Drying Apples. With apples they need to be peeled and cored, and then sliced into rings. Don't worry about your apple rings turning brown. This is perfectly normal and is only a visual problem, not a problem with the drying process. The only reason why you see snow-white apple rings in commercial sales is because they have been heavily doused with sulphur-dioxide.
Drying Tomatoes. Tomatoes have been dried in the open sun for centuries in Italy. Packed with flavor and taste, if they are dried correctly they are great to use in salads and Italian dishes. Successfully dried tomatoes will still be fairly soft, those not so will be like shoe leather and about as interesting to taste!
Choose firm ripe Roma tomatoes as these are not as watery as other tomato varieties. Dip the tomatoes in boiling water and then ice water and then dry, core and slice lengthways. Sprinkle with a little salt. Place on racks covered with muslin and protect from insects. Dry over several consecutive days on a summers day where the temperatures are about 29°C /85°F. with a relatively low humidity. You will know when they are dry when they are slightly chewy before the leather stage!
Place in a freezer for 48 hours to kill any insect eggs that might have gotten into your tomatoes. The pack in bottles of olive oil.
The best tip in the drying fruit process is to make sure that you only use the best fruit that has been tree-ripened. Discard any fruit that has been eaten or stung by insects. Any fruit that is overripe will not dry successfully.
Make sure that all drying racks are covered with your cloth of choice and place your fruit in a single layer, without touching on the racks. Cover again with your cloth if you are putting them outside.
If you are placing them in the oven, place on a single layer, without touching on your oven racks, without the cloth of course! Set your oven on its lowest setting.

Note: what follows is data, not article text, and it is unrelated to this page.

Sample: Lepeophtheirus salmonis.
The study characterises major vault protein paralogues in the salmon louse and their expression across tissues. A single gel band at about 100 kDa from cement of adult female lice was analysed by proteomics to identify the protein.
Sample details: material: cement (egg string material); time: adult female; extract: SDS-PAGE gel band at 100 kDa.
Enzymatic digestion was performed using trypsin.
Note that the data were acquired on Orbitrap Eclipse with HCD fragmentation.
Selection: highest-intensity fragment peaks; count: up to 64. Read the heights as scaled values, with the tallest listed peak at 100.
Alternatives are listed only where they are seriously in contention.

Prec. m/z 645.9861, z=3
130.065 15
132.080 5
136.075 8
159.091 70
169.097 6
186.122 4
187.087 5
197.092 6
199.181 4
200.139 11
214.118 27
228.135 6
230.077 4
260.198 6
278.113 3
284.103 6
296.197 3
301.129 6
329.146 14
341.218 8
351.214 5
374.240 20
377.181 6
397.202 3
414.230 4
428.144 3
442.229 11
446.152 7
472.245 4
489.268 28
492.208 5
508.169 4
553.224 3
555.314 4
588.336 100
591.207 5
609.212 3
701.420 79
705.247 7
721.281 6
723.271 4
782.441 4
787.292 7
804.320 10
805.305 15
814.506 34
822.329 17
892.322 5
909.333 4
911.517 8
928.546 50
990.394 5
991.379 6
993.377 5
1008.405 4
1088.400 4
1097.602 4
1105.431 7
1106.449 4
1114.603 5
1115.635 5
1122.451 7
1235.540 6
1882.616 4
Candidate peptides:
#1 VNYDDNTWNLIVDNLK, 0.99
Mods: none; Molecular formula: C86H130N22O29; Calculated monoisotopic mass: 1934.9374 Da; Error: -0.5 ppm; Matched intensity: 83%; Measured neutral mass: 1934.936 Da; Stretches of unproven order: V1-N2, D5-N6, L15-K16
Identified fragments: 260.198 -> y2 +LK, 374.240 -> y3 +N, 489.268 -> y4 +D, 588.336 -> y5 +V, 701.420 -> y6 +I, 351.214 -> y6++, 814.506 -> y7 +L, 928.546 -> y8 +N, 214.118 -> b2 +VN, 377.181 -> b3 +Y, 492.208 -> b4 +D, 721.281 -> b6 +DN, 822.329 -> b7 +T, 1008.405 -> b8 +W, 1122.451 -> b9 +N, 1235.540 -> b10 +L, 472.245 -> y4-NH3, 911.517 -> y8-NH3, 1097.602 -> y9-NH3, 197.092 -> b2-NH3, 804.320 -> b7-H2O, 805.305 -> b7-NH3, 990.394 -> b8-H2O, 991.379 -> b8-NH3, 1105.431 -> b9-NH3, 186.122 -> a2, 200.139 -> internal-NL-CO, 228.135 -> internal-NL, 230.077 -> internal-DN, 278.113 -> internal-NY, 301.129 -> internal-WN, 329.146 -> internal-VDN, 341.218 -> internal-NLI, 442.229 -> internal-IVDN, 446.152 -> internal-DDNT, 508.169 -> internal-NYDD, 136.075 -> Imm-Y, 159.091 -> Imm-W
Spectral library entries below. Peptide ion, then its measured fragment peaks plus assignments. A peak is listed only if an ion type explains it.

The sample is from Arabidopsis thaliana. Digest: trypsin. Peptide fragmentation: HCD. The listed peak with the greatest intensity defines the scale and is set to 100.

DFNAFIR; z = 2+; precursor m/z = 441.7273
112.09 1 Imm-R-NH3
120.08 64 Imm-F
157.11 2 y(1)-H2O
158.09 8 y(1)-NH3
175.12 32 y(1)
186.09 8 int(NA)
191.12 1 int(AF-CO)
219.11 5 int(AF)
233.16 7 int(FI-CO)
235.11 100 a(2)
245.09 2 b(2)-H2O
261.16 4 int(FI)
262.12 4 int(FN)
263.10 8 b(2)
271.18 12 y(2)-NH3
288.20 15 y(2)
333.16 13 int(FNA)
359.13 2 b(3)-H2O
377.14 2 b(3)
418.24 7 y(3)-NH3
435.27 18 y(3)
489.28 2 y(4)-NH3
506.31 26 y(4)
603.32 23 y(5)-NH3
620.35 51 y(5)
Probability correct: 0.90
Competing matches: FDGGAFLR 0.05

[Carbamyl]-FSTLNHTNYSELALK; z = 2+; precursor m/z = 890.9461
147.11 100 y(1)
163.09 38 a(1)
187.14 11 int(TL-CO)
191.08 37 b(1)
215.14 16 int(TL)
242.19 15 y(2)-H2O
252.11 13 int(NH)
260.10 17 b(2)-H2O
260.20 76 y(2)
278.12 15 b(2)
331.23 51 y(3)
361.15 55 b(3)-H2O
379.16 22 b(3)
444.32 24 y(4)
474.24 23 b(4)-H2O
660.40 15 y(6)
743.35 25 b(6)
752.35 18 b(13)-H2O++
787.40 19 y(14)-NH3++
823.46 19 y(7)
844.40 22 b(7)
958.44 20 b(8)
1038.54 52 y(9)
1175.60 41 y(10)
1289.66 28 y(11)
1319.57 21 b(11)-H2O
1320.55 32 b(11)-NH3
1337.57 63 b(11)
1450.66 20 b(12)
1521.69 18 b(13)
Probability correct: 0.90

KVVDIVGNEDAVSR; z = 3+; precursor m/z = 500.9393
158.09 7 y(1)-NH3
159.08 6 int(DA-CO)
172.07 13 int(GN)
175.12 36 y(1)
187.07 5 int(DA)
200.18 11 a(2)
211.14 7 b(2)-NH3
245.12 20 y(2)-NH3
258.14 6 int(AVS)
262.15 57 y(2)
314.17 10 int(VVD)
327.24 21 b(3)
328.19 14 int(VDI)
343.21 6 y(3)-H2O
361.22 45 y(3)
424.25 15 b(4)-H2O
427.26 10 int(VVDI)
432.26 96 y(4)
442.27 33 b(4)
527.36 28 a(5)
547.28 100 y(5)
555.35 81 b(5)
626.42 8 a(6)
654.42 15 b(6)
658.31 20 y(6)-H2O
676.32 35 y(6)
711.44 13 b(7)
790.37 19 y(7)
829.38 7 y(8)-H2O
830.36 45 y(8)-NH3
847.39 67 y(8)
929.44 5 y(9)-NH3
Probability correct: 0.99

It is quite possible when drying fruit that your fruit will take as long as 6 hours to dry if you are doing apples, and longer if you are doing apricots or peaches, even up to 24 hours for peaches. But if you are doing something small, like grapes, they won't take very long at all. Leave the door open slightly if you can't get the temperature down.
Drying fruit slowly really is important for a good result, so don't rush things. It can take days before your fruit dries, it really depends on the type of fruit you are drying and the water content of each. Some dry faster than others. So when you are drying it is best to place the same type of fruit on each rack, rather than mixing different types of fruit together.
You will know when you fruit is ready when most of the moisture has been removed. If you remove your fruit too early, it will spoil. Once you are happy with the state of your fruit let it cool down for several hours before storing it.
You can store your fruit in brown paper bags with the top loosely folded over. This allows the fruit to store without spoiling. You can also place them dark jar, stored in a dark place, but the lids should be loose, not tight. If you do place them in air-tight containers then the fruit has to be eaten fairly quickly.